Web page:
Friday, January 17, 2014

Aaron Judge, OF

The second of the Yankees 2013 first round pick stands out for his gargantuan size, and his athleticism. This combination allowed him to become a three sport athlete (Baseball, Football, and Basketball). Judge excelled in all three sports but ultimately chose to become a baseball player.Unsurprisingly the 6-7 255 pound outfielder is known for his power. If Judge continues to show the type of power he did at the end of his amateur career he could prove to be a great first round pick for the Yankees. 

Vitals Statistics:

Born: 04/26//1992 B:T R-R Ht: 6-7 Wt:255 Drafted: Fresno State, 2013 (1st round)
2013 Stats N/A (sat out with quadriceps injury)


Judge is a very accomplished college player, who had many accolades over the last few years. His most impressive accomplishments include: Two-time First-Team All-WAC (2011 & '12), WAC All-Tournament Team (2012), TD Ameritrade College Home Run Derby Champion (2012),No. 3 prospect in Cape Cod Baseball League - Perfect Game (2012),No. 6 prospect in Cape Cod Baseball League - Baseball America (2012), Louisville Slugger Freshman All-American (2011).

While he was a star outfielder in college, he was actually considered a better pitching prospect coming out of high school. However he came into his own in Fresno state and showed the ability to be a future impact bat. Based mainly on his power potential he was ranked 17th on Kieth Law's top draft prospect list and 30th on BA's list. The Yankees ended up using the 32nd pick on him, and signed him to an over-slot deal.

2013 Season:

Between his quad injury and his refusal to sign for slot, Judge did not get any game time with the Yankees. This shouldn't have any impact on his career and the fact that the Yankees eventually caved in and gave him slightly more money that slot shows how much they wanted him. Before Judge signed the Yankees seemed to be have a policy of sticking with slot bonuses for first rounders. This policy seems to go back to the Culver and Bichette picks.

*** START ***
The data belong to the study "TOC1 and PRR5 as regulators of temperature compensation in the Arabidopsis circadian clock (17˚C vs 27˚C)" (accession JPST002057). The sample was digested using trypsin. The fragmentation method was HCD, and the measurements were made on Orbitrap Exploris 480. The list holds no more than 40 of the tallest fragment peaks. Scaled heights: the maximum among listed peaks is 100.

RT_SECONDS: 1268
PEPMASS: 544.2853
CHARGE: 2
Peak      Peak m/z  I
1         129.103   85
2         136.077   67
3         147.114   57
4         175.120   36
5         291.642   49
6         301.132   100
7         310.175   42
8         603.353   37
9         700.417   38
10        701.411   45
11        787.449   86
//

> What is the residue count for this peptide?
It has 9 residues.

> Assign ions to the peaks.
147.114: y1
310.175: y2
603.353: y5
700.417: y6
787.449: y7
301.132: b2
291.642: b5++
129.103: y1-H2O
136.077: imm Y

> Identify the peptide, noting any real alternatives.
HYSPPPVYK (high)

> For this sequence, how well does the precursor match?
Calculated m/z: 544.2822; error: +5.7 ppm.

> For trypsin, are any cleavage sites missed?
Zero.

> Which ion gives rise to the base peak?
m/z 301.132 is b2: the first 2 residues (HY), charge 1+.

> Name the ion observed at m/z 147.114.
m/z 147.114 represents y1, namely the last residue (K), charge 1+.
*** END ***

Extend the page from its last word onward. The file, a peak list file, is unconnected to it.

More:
Scouting Report:

Judges biggest tool is his power. He has great right handed power and can hit a homerun in any direction. Judge's biggest problem in college was getting under the ball and not taking advantage of his massive strength. However he has worked on that aspect of his game.

Despite his large size Judge is still a good defensive corner outfielder who can play centerfield if needed. Judge has a great deal of athleticism. He isn't the fastest outfielder, but has good speed and a strong arm. Player's his size often have a hard time covering their strike zone, this is also true of Judge despite his short quick swing.

Mayo said the following about Judge before his successful final season:

"Judge has patience at the plate, runs pretty well and has a strong arm, all the tools for a future right fielder. How he performed during his junior season with the bat was going to determine where he lands on Draft boards. That performance was a bit up-and-down but a team that saw him on a good day -- and put stock in his strong Cape performance -- might be willing
to gamble he'll hit enough to tap into that power at the next level."


Judge projects to be a .260 hitter, so any value he may have will be the result of his power. As of now Judge has shown good discipline so he'll survive having a high strikeout rate. Granderson showed us all just how little strikeouts matter when they come with great power and OBP skills.

Judge has true 30 homerun potential, so it all comes down to whether that power shows up in games. Realistically his ceiling may be similar to the 2012 version of Josh Reddick. He is a good defender with a strong arm so the comparison makes sense, even though he may be a little bit faster.

2014 Level:

Judge may not be the most polished player but he still should start the minor league season in High A. If he starts the year in Charleston it would probably be a short stay. Last season Rob Refsnyder only played 13 games in A ball before the Yankees pushed him to high A.

Chances are the same outcome would occur if Judge was put on the level. Judge would be better suited for Tampa anyway, as the park is much friendlier towards hitters. Either way Judge should be able to move through the system rather quickly.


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